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Re: Serial data type

From: Dave Cramer <pg(at)fastcrypt(dot)com>
To: Christian Schröder <cs(at)deriva(dot)de>
Cc: pgsql-jdbc(at)postgresql(dot)org
Subject: Re: Serial data type
Date: 2007-11-30 11:53:32
Message-ID: 0F50756B-C295-4488-96F5-4FBFE73EB383@fastcrypt.com (view raw or flat)
Thread:
Lists: pgsql-jdbc
Christian,

You can use the keyword DEFAULT to get the default value in

  insert into sertest (id) values (DEFAULT);

You can also do

insert into sertest(id) values (nextval('sertest_id_seq'));

Dave
On 30-Nov-07, at 6:07 AM, Christian Schröder wrote:

> Christian Rengstl wrote:
>> 1) How can I find out if there is a serial field in a table, as
>> getColumnType() in ResultSetMetaData does not return a field  
>> indicating
>> SERIAL as far as I could see?
>>
> Creating a column with type serial is simply a shortcut for creating  
> an integer column and setting up a sequence which generates the  
> default value (see chapter 8.1.4 in den PostgreSQL docs):
>
> chschroe=# create temp table temp(x serial);
> NOTICE:  CREATE TABLE will create implicit sequence "temp_x_seq" for  
> serial column "temp.x"
> CREATE TABLE
> chschroe=# \d temp
>                      Table "pg_temp_7.temp"
> Column |  Type   |                    Modifiers
> --------+---------+--------------------------------------------------
> x      | integer | not null default nextval('temp_x_seq'::regclass)
>
>
>> 2) Why does it not work to issue a query like INSERT INTO
>> x(serial_field) VALUES(NULL) as the default of the "serial_field" is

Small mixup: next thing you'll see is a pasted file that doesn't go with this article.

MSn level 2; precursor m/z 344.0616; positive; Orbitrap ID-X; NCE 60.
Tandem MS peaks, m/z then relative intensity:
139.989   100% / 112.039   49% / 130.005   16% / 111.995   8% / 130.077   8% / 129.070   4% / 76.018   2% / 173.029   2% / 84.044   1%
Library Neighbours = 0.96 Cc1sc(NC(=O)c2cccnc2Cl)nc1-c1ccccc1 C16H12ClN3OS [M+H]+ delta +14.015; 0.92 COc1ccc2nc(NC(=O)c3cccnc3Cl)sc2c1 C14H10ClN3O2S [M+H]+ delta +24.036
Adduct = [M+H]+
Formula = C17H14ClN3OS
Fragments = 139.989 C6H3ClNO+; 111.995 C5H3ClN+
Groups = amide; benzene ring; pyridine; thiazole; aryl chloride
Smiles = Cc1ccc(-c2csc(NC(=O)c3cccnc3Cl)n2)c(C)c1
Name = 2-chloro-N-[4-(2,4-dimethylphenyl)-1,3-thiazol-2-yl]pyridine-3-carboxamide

>> nextval() anyway?
>>
> PostgreSQL behaves different from e.g. MySQL. When you set a column  
> to "null" in MySQL and this column has a default value this default  
> is instead inserted in the column. In PostgreSQL this leads to an  
> error. (I don't know which is compliant to the standard, but I  
> assume PostgreSQL's behaviour is correct.)
> If you want a column to get its default value you have to omit it in  
> the insert statement. Of course, this only makes sense if your table  
> has more than this column. Consider the following example:
>
> chschroe=# create temp table temp(x serial, foo text);
> NOTICE:  CREATE TABLE will create implicit sequence "temp_x_seq" for  
> serial column "temp.x"
> CREATE TABLE
> chschroe=# insert into temp(foo) values ('bar');
> INSERT 0 1
> chschroe=# select * from temp;
> x | foo
> ---+-----
> 1 | bar
> (1 row)
>
> This works fine, whereas the following doesn't work at all:
>
> chschroe=# insert into temp values (null, 'bar');
> ERROR:  null value in column "x" violates not-null constraint
>
> So it's not a jdbc problem, but a general misunderstanding in the  
> way PostgreSQL handles default values.
>
> Regards,
>   Christian
>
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Subject: Re: Serial data type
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